The Sugar Act was a modified version of the Molasses act of 1733 which was about to expire and was Great Britain's first attempt to get money to pay for the expensive French-Indian War, which when passed they tried to conceal their true intentions. This act cut the tax of molasses in half (now three pence). Parliament passed this act in hope of the tax being collected and colonists actually paying the tax in the first place because it was very expensive before. This made colonists uneasy, because they didn't trust Parliament and there intentions. In hopes of calming the colonies the Parliament assured them there motives were not only to regulate the trade but to increase sales of the product. The colonists believed that it was to pay for the war that was not their own (and they were correct). Then the quote"taxation without representation is tyranny." One of the biggest protesters of the Sugar act was Samuel Adams, who wrote about how these taxes were violation the rights of the colonists as British subjects.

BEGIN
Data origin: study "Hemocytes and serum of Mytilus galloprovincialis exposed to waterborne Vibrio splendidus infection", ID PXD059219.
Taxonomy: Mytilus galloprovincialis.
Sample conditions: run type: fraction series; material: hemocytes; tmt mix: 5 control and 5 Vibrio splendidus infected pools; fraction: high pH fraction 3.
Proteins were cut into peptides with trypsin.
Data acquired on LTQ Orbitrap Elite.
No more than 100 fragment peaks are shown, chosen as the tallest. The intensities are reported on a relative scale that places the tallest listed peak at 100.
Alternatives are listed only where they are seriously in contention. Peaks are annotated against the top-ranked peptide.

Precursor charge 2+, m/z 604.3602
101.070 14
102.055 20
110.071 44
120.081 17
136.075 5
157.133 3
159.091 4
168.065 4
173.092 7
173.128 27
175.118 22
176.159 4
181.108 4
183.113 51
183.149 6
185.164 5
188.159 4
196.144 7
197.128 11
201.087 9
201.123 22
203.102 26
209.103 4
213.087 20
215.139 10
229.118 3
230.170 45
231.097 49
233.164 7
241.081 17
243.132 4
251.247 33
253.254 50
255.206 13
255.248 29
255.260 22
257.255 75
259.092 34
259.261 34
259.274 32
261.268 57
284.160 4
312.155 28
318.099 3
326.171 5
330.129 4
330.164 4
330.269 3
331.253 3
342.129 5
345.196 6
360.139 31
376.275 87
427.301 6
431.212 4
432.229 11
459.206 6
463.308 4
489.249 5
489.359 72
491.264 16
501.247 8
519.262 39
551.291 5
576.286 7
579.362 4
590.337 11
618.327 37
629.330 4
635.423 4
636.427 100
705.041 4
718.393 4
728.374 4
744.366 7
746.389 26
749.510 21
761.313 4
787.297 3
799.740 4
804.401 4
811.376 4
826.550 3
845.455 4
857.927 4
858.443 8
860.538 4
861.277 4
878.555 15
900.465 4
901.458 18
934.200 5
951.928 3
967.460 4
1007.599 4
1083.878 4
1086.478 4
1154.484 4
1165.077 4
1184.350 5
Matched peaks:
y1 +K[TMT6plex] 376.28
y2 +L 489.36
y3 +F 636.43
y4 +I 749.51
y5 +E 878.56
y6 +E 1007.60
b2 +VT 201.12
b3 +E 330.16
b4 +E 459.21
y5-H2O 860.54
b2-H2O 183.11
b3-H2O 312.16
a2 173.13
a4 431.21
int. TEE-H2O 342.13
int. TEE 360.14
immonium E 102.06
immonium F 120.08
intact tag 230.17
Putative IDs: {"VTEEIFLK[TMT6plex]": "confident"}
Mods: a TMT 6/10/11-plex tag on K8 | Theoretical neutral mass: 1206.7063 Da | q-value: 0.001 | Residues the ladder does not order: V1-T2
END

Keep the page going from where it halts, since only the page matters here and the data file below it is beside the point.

Here is what he said:
"For if our Trade may be taxed why not our Lands? Why not the Produce of our Lands & every thing we possess or make use of? This we apprehend annihilates our Charter Right to govern & tax ourselves – It strikes our British Privileges, which as we have never forfeited them, we hold in common with our Fellow Subjects who are Natives of Britain: If Taxes are laid upon us in any shape without our having a legal Representation where they are laid, are we not reduced from the Character of free Subjects to the miserable State of tributary Slaves?"
Colonies started not buying luxury goods like molasses as a form of protest to the Empire. Eventually in 1766 shortly after the Stamp Act, the act was repealed.